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Peering deeper into the brain

Mar 2011
BioPhotonics staff

A new technique to monitor the tiny branches of neurons deep inside a live brain for months at a time has been devised by scientists at Stanford University. Neuroscientists will now be able to monitor the microscopic changes that occur over time in progressive brain disease.

Monitoring neurons for two months. Column (a) shows the delicate branches of the same neurons in a living mouse over 20 days. Column (b) is an enlarged view of one region of column (a). The ability to revisit the same neurons over a long-term experiment will be a benefit to researchers of brain disease. Courtesy of Mark Schnitzer and Nature Medicine.

Looking deep into the interior of a living brain, where memories are formed and diseases such as dementia and cancer take their toll, is not possible with standard light microscopes. Because light microscopy can penetrate only the outermost layer of tissues, any region of the brain deeper than 700 μm cannot be reached by traditional microscopy techniques. While recent advances in micro-optics allowed scientists to briefly peer deeper into living tissue, it was almost impossible to return to the same location of the brain without damaging or infecting the tissue.

The new method makes imaging possible over a long period of time without damaging the region of interest. The scientists carefully inserted tiny glass tubes, about half the width of a grain of rice, deep into the brain of an anesthetized mouse. Once in place, the tubes allow researchers to examine the cells and their interactions at that site using a microendoscope inserted inside the glass guide tube. Like portholes in a submarine, the guide tubes have glass windows at the end through which the researchers can examine the interior of the brain.

A diagram of the experimental setup. At left, tiny optical instruments called microendoscopes are inserted into glass imaging guide tubes, which maintain a precise position in the brain. This allows researchers to view the exact same neuron with a microscope, at right, again and again. Scientists can also compare diseased tissue, such as a tumor, to healthy tissue in the same animal. Modified image courtesy of Mark Schnitzer and Nature Medicine.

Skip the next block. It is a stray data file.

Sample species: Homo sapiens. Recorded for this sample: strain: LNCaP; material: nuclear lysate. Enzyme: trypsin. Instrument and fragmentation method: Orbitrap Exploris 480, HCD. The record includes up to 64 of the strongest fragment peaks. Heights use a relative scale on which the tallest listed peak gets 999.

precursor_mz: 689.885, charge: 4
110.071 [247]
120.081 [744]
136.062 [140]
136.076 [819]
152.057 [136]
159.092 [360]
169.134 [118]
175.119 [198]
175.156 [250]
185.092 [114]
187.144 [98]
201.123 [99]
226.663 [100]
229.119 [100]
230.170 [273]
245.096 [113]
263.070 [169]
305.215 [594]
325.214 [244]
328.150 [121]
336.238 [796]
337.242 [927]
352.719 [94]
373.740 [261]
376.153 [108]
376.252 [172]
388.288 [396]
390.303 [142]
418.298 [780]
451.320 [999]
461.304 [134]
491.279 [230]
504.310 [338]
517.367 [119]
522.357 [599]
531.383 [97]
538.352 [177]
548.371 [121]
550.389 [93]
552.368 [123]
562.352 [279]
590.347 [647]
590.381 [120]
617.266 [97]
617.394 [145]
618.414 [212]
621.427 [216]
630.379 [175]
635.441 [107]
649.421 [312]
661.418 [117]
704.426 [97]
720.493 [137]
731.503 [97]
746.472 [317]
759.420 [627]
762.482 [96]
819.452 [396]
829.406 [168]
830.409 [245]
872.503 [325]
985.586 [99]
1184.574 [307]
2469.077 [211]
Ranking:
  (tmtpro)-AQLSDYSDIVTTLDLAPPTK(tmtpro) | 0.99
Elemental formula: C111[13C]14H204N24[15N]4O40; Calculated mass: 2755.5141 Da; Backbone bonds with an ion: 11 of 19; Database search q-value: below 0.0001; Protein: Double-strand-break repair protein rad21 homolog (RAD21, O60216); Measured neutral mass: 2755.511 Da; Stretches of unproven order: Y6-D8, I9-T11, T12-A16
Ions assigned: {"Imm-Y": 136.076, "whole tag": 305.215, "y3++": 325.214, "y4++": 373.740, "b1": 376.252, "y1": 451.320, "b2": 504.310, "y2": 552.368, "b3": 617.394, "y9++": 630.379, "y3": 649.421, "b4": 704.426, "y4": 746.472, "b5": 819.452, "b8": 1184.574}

Because the tubes provide no exposure to the outside environment, infection of the brain is prevented. The guide tubes also allow the researchers to return repeatedly to exactly the same location of the deep brain over weeks or months. Although traditional MRI scans examine deep within the brain, they cannot look at individual cells on the microscopic level.

The scientists tested the technique for investigating brain disease by looking at a mouse model of glioma, a deadly form of brain cancer. Their research was published online Jan. 16, 2011, in Nature Medicine (Vol. 17, pp. 223-228).

Tiny (less than 2 mm in diameter) lenses, beamsplitters and other optical components used, for example, in endoscopes or microscopes or to focus light from semiconductor lasers and optical fibers.
An instrument consisting essentially of a tube 160 mm long, with an objective lens at the distant end and an eyepiece at the near end. The objective forms a real aerial image of the object in the focal plane of the eyepiece where it is observed by the eye. The overall magnifying power is equal to the linear magnification of the objective multiplied by the magnifying power of the eyepiece. The eyepiece can be replaced by a film to photograph the primary image, or a positive or negative relay...
AmericasBiophotonicsBioScanbrain cancerbrain diseasebrain tissueCaliforniagliomalight microscopesmicro-opticsmicroendoscopemicroscopeMicroscopyMRIneuronsNewsoptical instrumentsopticsStanford University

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